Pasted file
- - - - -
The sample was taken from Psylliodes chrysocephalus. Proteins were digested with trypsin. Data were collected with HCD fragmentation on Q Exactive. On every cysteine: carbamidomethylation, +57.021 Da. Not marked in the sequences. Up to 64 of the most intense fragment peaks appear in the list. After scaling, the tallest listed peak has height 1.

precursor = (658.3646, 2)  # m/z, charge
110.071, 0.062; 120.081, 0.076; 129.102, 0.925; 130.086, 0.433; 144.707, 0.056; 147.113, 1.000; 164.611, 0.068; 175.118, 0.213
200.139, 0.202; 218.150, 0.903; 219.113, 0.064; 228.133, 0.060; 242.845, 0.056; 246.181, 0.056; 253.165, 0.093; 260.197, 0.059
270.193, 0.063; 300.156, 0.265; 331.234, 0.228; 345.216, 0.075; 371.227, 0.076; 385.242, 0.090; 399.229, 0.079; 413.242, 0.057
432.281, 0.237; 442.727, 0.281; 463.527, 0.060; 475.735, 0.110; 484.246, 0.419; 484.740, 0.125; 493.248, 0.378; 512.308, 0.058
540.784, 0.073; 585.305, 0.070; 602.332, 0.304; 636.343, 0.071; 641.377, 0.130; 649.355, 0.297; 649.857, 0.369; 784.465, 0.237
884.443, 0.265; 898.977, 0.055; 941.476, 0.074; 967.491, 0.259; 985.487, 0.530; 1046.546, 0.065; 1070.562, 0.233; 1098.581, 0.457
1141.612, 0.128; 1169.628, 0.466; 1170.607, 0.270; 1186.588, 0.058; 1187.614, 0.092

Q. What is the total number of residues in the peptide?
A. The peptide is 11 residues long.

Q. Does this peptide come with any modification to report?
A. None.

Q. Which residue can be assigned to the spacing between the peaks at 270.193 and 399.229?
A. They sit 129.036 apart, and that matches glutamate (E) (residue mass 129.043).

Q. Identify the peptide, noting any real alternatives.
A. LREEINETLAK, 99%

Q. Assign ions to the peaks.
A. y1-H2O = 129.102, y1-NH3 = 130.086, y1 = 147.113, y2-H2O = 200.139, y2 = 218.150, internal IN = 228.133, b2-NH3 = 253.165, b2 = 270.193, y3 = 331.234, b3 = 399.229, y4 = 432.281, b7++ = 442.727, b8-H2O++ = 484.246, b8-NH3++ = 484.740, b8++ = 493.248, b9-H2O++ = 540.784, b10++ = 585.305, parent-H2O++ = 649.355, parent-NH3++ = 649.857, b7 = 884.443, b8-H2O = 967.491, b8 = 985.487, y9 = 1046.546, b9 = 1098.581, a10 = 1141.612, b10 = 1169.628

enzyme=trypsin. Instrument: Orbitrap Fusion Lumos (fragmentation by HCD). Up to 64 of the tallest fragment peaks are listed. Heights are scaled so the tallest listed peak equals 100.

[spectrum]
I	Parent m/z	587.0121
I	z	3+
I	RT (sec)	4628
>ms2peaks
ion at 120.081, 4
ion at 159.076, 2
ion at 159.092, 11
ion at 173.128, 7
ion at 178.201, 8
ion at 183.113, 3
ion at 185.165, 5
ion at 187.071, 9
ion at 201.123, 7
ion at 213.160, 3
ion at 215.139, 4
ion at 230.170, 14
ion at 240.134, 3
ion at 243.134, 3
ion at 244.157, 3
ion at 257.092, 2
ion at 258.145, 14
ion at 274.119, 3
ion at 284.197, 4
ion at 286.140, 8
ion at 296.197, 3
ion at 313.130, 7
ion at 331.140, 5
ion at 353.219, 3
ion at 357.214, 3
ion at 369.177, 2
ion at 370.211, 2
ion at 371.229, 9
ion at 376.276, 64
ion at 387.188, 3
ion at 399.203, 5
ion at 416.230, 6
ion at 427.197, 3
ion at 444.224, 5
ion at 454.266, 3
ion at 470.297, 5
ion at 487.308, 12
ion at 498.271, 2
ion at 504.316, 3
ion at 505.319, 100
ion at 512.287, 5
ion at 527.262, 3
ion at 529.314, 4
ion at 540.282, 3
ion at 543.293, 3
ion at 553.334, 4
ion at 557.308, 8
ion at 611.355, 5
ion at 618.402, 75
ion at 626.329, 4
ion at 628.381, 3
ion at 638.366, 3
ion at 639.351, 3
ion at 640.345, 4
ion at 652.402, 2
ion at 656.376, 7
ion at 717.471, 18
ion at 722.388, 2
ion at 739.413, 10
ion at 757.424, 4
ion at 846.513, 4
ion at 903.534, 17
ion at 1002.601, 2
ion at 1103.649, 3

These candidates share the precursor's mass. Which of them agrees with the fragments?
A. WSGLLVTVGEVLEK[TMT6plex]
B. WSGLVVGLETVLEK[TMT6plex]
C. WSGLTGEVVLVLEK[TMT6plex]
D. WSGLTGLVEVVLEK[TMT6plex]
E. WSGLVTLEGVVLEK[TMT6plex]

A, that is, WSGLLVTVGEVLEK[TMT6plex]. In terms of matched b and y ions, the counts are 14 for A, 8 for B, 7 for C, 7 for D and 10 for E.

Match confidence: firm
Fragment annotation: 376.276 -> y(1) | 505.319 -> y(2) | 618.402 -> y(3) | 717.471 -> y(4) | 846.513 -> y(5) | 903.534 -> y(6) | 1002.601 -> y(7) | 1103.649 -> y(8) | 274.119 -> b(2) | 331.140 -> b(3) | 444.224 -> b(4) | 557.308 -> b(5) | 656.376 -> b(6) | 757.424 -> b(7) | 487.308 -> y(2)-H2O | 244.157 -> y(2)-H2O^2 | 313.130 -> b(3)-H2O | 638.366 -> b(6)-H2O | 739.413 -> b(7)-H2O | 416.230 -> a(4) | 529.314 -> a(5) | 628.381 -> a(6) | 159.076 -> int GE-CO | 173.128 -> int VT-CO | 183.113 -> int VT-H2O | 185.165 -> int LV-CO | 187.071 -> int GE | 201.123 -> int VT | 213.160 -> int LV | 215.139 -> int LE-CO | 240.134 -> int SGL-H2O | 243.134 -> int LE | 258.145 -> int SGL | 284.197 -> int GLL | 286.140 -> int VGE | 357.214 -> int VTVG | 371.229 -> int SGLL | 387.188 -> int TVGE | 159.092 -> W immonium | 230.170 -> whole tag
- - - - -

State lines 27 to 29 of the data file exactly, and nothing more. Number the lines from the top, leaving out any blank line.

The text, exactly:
ion at 159.076, 2
ion at 159.092, 11
ion at 173.128, 7